Facilities housing migrant children will be allowed to operate at full capacity despite previous requirements that shelters operate at a reduced capacity to slow the spread of COVID-19, a Health and Human Services spokesperson confirmed to the Daily Caller News Foundation on Friday.
A Centers for Disease Control and Prevention memo first reported by CNN granted permission for facilities managed by HHS to operate at full capacity as the number of unaccompanied minors entering the U.S. continues to rise.
“Today based on CDC guidance, [the Office of Refugee Resettlement] has notified facilities they may temporarily reactivate capacity within their full licensed capability up to safe occupancy levels,” a spokesperson for the HHS Administration for Children and Families told the DCNF.
“Reactivating beds must be done in a way that maintains a safe and healthy environment for [unaccompanied children] and staff,” the spokesperson said.
HHS facilities are safer for children than Customs and Border Protection stations, according to the spokesperson.
A memo drafted on CDC letterhead said “facilities should plan for and expect to have COVID-19 cases,” according to CNN.
Currently, the “only available options” for holding unaccompanied children are “prolonged stays at [CBP] facilities operating significantly above COVID-19 capacities.”
“At this time, CBP does not have adequate space for physical distancing, quarantine of persons exposed to COVID-19 or isolation of ill or infected persons,” the memo said.
The number of unaccompanied migrants held in CBP custody was down to “a handful” before the 2020 presidential election, former CBP commissioner Mark Morgan told the DCNF.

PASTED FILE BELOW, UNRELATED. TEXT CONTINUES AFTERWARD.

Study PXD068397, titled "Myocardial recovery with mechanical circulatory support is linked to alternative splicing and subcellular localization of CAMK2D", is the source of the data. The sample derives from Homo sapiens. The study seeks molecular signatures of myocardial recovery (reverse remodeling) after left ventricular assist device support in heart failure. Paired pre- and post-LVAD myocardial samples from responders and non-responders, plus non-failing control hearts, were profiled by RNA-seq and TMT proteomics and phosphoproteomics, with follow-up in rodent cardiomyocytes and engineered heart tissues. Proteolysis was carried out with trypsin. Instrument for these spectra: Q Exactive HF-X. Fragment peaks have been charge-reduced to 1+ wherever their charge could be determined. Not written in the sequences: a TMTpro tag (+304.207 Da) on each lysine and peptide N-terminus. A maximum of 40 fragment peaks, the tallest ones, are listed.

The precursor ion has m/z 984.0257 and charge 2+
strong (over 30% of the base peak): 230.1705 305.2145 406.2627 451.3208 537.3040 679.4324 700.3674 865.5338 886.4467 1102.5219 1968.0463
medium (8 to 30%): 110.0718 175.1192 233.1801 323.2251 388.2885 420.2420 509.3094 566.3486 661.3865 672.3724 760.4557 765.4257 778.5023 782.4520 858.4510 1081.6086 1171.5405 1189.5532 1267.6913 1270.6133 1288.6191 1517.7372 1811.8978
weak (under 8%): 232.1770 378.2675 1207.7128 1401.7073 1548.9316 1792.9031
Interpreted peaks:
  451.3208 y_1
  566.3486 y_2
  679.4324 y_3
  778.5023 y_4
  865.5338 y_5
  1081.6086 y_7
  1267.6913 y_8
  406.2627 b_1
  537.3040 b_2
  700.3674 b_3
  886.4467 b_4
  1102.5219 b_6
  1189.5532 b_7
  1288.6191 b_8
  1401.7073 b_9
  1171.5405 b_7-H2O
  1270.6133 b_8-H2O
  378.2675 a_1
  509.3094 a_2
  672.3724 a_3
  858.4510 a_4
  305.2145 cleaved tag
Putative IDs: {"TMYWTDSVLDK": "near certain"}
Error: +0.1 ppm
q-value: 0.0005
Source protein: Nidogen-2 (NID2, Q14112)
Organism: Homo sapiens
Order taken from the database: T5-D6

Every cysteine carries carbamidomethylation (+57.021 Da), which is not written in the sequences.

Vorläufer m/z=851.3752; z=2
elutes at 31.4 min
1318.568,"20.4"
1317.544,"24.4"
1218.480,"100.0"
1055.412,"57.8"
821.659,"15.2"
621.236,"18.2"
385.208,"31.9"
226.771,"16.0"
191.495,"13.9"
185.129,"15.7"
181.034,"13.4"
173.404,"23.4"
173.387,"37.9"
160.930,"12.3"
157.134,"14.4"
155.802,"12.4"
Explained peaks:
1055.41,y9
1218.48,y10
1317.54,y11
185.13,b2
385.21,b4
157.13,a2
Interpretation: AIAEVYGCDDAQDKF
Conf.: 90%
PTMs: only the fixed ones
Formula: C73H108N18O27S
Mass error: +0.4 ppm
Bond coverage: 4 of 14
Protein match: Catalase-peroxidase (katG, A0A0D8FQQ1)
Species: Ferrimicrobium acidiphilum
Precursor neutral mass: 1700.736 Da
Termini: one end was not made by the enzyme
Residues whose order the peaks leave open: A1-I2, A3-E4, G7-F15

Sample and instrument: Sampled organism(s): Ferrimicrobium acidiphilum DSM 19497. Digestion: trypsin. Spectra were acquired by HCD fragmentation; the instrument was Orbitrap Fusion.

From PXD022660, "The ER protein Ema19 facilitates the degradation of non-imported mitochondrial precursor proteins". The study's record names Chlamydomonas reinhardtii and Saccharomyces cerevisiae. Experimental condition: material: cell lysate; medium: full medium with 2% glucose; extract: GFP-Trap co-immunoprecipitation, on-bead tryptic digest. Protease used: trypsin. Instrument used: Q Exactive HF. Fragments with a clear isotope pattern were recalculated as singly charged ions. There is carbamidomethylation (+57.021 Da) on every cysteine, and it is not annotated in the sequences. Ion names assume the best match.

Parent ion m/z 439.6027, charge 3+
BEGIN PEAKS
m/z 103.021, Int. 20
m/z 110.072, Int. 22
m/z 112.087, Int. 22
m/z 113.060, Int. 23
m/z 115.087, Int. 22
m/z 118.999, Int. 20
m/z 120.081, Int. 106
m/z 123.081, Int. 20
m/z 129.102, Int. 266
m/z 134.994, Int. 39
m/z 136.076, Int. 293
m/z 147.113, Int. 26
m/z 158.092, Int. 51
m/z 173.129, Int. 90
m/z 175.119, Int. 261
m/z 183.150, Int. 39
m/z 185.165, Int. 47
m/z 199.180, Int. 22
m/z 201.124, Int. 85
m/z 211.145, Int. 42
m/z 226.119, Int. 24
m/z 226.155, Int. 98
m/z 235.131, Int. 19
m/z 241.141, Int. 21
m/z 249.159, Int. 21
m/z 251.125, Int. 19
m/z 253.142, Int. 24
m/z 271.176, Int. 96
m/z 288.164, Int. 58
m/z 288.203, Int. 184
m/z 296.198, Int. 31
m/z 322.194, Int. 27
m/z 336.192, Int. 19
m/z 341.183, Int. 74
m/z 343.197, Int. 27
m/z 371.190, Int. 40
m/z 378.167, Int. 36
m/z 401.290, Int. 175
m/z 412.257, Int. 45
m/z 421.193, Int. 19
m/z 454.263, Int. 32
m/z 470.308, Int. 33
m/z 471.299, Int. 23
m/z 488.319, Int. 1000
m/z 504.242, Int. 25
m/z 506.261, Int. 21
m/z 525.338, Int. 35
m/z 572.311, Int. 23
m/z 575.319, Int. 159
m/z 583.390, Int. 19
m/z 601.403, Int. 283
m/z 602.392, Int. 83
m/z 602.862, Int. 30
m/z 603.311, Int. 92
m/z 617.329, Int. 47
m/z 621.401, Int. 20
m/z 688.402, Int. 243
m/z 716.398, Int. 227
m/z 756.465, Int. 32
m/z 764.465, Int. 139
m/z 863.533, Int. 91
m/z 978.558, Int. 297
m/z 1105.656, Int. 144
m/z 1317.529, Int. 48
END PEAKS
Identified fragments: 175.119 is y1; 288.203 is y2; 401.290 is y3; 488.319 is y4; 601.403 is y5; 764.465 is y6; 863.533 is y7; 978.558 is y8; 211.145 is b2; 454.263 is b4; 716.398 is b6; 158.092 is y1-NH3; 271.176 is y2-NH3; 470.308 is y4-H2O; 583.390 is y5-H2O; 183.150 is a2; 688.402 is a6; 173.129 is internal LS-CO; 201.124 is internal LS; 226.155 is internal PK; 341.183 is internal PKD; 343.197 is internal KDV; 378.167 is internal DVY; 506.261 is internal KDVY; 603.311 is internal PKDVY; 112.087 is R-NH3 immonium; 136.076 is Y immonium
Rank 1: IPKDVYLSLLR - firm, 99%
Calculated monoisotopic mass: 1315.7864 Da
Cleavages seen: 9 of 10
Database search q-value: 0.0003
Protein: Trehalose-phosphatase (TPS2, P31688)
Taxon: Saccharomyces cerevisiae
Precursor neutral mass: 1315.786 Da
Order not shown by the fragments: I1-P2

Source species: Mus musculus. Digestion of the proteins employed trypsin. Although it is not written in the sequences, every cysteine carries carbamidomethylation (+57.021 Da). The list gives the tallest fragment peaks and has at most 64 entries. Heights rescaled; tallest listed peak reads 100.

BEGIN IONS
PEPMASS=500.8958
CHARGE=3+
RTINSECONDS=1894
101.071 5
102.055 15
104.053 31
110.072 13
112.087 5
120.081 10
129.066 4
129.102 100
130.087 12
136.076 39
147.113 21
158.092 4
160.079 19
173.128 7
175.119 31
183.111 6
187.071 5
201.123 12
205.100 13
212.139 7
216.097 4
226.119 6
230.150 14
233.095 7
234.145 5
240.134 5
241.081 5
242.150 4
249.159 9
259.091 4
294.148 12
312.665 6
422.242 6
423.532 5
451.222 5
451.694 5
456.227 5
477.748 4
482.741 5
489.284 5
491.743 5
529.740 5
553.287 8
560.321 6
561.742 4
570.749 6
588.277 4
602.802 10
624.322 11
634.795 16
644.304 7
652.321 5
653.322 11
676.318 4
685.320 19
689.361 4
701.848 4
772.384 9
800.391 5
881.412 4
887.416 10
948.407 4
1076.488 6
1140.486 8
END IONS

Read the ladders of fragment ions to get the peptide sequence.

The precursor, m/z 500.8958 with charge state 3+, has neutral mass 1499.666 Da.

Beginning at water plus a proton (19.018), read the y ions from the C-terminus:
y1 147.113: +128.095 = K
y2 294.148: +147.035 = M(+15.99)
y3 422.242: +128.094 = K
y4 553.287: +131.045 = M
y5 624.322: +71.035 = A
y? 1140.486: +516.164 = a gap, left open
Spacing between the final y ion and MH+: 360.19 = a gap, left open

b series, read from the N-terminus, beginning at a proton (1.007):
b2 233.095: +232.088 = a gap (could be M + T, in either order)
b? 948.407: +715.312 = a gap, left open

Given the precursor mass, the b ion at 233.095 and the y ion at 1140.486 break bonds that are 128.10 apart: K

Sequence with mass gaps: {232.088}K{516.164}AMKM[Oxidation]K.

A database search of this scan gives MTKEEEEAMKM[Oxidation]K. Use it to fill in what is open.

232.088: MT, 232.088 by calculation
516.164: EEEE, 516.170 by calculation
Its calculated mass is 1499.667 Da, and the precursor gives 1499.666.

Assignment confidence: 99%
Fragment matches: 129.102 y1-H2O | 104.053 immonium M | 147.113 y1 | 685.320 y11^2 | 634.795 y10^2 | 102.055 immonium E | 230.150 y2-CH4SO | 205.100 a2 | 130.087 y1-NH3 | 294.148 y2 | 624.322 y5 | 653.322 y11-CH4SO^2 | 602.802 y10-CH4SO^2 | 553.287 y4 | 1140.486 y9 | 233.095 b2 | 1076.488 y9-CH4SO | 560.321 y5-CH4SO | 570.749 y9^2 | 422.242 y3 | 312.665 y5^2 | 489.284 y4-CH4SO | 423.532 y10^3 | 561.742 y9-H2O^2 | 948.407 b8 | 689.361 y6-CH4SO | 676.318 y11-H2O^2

“HHS is already overwhelmed” by the increasing number of unaccompanied minors, and more than 2,000 migrant children are currently in CBP custody, Morgan said.
“This is back to the crisis-level numbers we had in 2019. … Now not only are [unaccompanied children] backing up Border Patrol facilities but their time in custody is increasing,” Morgan said.
Internal documents show CBP has housed migrant children for more than 72 hours, the maximum length of time children can be legally held by CBP before being transferred to HHS facilities, CNN reported earlier this week.
Over 10 percent of unaccompanied minors tested positive for COVID-19 before the inauguration in January, according to Morgan.
“This was the whole reason that we were not letting people into the country during a global pandemic and this administration has said, ‘Nope, don’t care.’”
“I think you’re going to see the unaccompanied minor numbers well in excess of 9,000 in February,” Morgan said. “So we’re right back where we were at the height of the crisis in 2019.”
Over 300 unaccompanied minors are being referred to HHS facilities daily and an expected 20,000 beds will be needed to accommodate the migrants.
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